Materials and Methods Top


The present study was a two-group three-stage clinical trial [IRCT20170812035635 N2] examined the effect of a family-based training program on the care burden of family caregivers of patients undergoing hemodialysis in Ali Asghar and Zahray-e Marzieh hospitals in Isfahan, Iran, from June to October 2017. The study population consisted of the family caregivers of patients undergoing hemodialysis. The inclusion criteria were age ≥18 years, being the main caregiver of the patient and responsible for all their tasks, a willingness to participate in the study, ability to communicate, read and write in Persian, the absence of known mental disorders (based on asking from the caregiver), the absence of physical disorders, and not being a member of any health-care teams. The exclusion criteria consisted of the noncooperation of the caregivers until the end of the study and being absent from the class for two sessions. Sample size was calculated with regard to similar studies;[25] the sample size for each group was set at 32 participants; Z1 was the confidence interval that was considered to be 95%, Z2 was test's power that was 80%, and d, which was the least difference between the mean of changes in score of burden of care between both groups, was considered to be 0.70. Ten percent was added to the overall sample size to cover the probability of dropouts and the final sample size reached to 70 subjects.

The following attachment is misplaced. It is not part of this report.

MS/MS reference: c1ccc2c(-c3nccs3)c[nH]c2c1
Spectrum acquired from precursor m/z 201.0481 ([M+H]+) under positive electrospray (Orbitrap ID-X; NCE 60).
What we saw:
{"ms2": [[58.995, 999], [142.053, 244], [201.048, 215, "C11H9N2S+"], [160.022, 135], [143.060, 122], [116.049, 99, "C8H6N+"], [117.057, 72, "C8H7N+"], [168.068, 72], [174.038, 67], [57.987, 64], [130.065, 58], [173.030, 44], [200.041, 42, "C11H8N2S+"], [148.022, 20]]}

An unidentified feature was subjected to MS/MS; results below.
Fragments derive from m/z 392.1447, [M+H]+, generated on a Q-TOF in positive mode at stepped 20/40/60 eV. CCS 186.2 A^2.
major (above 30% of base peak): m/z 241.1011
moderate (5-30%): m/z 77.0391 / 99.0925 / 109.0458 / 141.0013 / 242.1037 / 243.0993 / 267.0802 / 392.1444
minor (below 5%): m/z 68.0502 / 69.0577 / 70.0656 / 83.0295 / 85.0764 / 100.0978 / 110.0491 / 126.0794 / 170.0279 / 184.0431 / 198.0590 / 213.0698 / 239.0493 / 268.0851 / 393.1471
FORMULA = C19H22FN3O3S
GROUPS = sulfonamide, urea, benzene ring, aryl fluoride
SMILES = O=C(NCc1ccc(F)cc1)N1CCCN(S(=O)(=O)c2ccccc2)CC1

The sample size was 70 caregivers of patients undergoing hemodialysis and the caregivers were randomly (using a table of random numbers) assigned to an experimental and a control group. [Figure 1] presents the CONSORT diagram of the sample allocation. Data were collected using a demographic questionnaire and the Zarit Burden Scale (ZBS)[26] before, immediately after, and 1 month after the intervention. The demographic questionnaire for the caregivers inquired about age, gender, marital status, education, occupation, relationship with the patient, duration of caregiving, income, place of residence, type of residence, and living with the patient or not. The ZBS includes 22 items on personal, social, emotional, and economic strains in the 2 subjective and objective groups and was completed by the researcher by interviewing the family caregivers. The items in this questionnaire are scored based on a 5-point Likert scale, from “never" (score 0) to “nearly always" (score 4). The subjects select “never" (0), “rarely" (1), “sometimes" (2), “quite frequently" (3), or “nearly always" (4) for each item. The total score ranges from 0 to 88. The lowest score of care burden (0) indicates no burden, whereas 88 shows maximum burden and 61–88 indicate severe, 30–60 moderate, and below 30 mild care burden.[27],[28] In 2004, Navidian et al.[27] translated the ZBS into Persian, measured its qualitative content validity, and reported its test–retest reliability as 0.94. They obtained a Cronbach's alpha of 0.86 for the sample size of 64, which indicates the acceptable internal reliability of this measure.